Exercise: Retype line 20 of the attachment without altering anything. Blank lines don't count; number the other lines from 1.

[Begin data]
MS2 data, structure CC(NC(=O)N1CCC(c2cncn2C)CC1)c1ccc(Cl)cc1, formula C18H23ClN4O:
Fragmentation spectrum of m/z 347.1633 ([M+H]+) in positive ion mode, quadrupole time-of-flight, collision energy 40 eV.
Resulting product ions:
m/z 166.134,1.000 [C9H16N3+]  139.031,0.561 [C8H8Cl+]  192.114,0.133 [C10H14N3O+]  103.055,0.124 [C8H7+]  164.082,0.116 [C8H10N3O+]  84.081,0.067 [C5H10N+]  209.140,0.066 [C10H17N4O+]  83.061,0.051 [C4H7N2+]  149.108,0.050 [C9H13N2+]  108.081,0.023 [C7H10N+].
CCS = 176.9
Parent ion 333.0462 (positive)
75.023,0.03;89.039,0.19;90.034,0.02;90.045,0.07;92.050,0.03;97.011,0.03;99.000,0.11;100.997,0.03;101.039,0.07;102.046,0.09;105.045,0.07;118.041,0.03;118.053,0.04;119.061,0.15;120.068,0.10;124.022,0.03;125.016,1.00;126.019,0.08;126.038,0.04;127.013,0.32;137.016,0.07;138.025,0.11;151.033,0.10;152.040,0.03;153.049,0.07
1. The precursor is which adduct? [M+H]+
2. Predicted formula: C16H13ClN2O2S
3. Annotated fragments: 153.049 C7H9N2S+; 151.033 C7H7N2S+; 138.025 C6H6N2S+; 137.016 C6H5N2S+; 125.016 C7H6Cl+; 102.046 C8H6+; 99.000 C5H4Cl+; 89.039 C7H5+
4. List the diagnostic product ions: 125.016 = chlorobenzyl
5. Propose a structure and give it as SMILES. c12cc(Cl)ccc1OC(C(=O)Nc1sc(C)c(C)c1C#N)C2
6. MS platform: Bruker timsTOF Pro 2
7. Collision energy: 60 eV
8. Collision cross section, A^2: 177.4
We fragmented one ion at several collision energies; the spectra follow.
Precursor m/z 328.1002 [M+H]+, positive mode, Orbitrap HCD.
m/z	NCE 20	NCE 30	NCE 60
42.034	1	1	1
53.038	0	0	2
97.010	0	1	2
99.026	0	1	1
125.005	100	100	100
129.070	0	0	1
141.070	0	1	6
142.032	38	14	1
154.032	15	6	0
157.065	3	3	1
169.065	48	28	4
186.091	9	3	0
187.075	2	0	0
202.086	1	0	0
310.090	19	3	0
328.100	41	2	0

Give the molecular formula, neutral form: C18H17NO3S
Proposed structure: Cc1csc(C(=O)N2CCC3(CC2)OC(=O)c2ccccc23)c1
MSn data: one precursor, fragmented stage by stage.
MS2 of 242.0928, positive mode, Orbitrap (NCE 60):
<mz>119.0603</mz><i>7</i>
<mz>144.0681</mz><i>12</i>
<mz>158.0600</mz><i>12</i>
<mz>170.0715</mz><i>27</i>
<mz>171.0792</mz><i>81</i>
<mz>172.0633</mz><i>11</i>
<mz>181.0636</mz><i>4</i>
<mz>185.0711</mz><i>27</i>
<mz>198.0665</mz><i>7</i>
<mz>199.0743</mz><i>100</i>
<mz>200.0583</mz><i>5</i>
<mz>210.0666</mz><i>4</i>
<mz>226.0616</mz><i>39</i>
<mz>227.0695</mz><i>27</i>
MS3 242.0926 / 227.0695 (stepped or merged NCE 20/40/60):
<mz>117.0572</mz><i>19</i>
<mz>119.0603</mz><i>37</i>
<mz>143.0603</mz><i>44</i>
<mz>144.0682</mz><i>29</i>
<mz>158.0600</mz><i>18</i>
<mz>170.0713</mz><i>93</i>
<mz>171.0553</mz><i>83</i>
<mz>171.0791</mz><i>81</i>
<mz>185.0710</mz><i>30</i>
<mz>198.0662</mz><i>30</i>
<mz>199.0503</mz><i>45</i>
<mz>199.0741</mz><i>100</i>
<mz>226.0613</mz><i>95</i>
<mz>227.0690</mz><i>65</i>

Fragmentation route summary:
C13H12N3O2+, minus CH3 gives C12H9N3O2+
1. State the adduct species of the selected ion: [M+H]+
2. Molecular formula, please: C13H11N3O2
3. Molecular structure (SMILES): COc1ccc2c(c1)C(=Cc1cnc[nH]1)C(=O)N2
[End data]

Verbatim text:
53.038	0	0	2